The question we are left with is:
What does this mean for us now, and this then speaks to how we talk about God and Jesus, and why we do in fact talk less about physical heaven (or at least should)? 

Because we are assured our salvation by grace, we are left to help others experience the understanding of heaven we have received. We are called to live in the spiritual. Just because none of us can point to heaven doesn’t mean it doesn’t exist, but it calls us to describe heaven using the spiritual language we do have. I can paint a beautiful picture of heaven all day, but how does the assurance that one day I will be there impact the life I am living now?

I often reflect on why we as Christians are so focused on getting into heaven (or more accurately staying out of hell), that we have lost the inherent nature that our lives in faith are not about what awaits us in the afterlife. We can both believe in a physical heaven and the the literal God in Christ ascended there, and we only need to know it is what we believe. 

However, much more pressing for us is the here-and-now experience of heaven we often forget about. Our theology hasn’t shifted, it has evolved, because the physicality of heaven has been assured. We look at the story from Luke, and even its counterpart in Acts, and we see how once Jesus ascends it is time for those who saw and were with Jesus to get to work. 

Imagine Heaven…

I believe in a physical heaven, but I also want to live up to God’s promise of bringing heaven to earth. When we talk about holding Jesus in our hearts we do so as an invitation for the Spirit to dwell within us, to have our experience of God reflected through our daily life.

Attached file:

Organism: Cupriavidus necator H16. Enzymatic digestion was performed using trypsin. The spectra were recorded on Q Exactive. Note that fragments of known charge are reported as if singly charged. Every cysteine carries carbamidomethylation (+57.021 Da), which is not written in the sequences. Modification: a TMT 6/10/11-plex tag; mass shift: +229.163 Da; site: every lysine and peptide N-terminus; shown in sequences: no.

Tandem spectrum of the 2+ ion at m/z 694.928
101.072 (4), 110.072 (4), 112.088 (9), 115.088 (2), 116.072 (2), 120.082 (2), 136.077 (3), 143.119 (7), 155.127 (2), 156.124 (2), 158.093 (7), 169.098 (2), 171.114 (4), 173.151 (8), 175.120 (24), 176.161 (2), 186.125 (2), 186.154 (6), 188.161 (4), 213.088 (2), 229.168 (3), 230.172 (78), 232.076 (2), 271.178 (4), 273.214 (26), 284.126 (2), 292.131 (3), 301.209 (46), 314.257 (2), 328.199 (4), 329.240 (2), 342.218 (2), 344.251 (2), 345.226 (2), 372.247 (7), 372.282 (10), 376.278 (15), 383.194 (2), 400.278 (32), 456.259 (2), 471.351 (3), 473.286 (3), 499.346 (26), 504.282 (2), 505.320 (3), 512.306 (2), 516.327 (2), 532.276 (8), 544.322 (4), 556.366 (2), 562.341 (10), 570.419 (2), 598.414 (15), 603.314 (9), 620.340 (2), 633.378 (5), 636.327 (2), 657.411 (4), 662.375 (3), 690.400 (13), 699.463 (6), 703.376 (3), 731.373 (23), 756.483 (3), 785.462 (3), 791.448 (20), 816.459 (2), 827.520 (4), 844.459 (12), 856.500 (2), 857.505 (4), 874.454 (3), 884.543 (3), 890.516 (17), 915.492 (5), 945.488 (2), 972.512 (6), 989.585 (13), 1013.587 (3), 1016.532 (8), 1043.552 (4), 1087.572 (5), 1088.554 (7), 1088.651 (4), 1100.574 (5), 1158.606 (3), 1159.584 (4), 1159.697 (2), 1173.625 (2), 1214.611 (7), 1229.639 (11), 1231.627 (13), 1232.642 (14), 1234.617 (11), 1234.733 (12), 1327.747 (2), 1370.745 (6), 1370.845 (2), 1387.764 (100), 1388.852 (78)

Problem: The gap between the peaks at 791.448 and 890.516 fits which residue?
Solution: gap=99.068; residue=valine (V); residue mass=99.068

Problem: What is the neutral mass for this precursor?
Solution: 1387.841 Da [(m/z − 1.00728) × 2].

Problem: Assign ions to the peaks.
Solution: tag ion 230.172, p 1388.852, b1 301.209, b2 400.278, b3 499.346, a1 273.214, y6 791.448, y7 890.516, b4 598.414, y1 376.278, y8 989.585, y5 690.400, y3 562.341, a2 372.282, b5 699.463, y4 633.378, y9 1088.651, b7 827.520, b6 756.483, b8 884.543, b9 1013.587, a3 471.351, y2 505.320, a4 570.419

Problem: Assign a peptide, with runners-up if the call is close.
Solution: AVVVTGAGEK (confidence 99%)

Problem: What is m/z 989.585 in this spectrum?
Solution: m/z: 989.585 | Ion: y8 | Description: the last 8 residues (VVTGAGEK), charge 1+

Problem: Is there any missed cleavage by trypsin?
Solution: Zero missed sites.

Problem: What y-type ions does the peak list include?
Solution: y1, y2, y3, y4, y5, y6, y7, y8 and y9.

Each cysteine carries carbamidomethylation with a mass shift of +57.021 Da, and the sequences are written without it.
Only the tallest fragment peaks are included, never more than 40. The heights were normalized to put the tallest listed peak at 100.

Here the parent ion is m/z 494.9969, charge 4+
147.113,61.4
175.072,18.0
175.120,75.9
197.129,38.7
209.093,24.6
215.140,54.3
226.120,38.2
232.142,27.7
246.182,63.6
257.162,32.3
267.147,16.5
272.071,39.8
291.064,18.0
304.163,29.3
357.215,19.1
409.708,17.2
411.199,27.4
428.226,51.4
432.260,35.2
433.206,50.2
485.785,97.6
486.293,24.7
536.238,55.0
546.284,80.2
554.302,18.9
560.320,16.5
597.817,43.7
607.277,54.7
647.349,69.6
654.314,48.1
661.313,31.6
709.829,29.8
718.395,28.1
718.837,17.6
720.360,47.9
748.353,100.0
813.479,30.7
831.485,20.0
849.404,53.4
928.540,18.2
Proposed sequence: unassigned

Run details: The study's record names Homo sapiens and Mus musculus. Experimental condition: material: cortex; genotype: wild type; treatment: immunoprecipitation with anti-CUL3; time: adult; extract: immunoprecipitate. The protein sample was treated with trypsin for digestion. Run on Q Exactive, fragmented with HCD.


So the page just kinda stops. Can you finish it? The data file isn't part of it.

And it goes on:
WHAT IF we imagined a world without hunger, without war, without hatred, without evil?

WHAT IF redemption, reconciliation, and life affirmation were all a possibility? To in part, that is heaven!

We have seen many books written reflecting on what heaven may look like. We have jokes built around Peter and the Pearly Gates, comics in the same vain, and literary works of art that talk about heavenly experiences. However, what if the physical image of heaven, is in the same vain as our physical image of God?

We are all created in God’s image, God’s spiritual image, and when we are resurrected, even in our bodily resurrection, what is the face we think we will see staring at us? Do we know?

In the same way, God is not an old man with a big bushy beard, we cannot presume heaven is a certain way because for many heavens is the concept of ultimate perfection. 

Remember, Peter’s recording of heaven was done to show the contrast between the holy city against the city that was causing pain, heartache, and suffering to Christians in the biblical world. Just as Jerusalem was meant to be a holy city of safety and perfection for the Jews, we have been shown a new holy city, that embodies all that God has imagined for this earth. I promise you it does not look like Rome, it does not look like Washington, D.C., or even the United States. God’s holy city is not of this world, because it is of God’s making. 

That which God created here on earth has been tarnished by humanity and its brokenness, but God will make it perfect in heaven.

It is in our recognition of the people God has called us to be that we live into this heavenly ideology, and in the time when the holy city descends upon this earth, and heaven and earth become one we will truly see, feel, and experience the nature of heaven that the earth was meant to be in creation.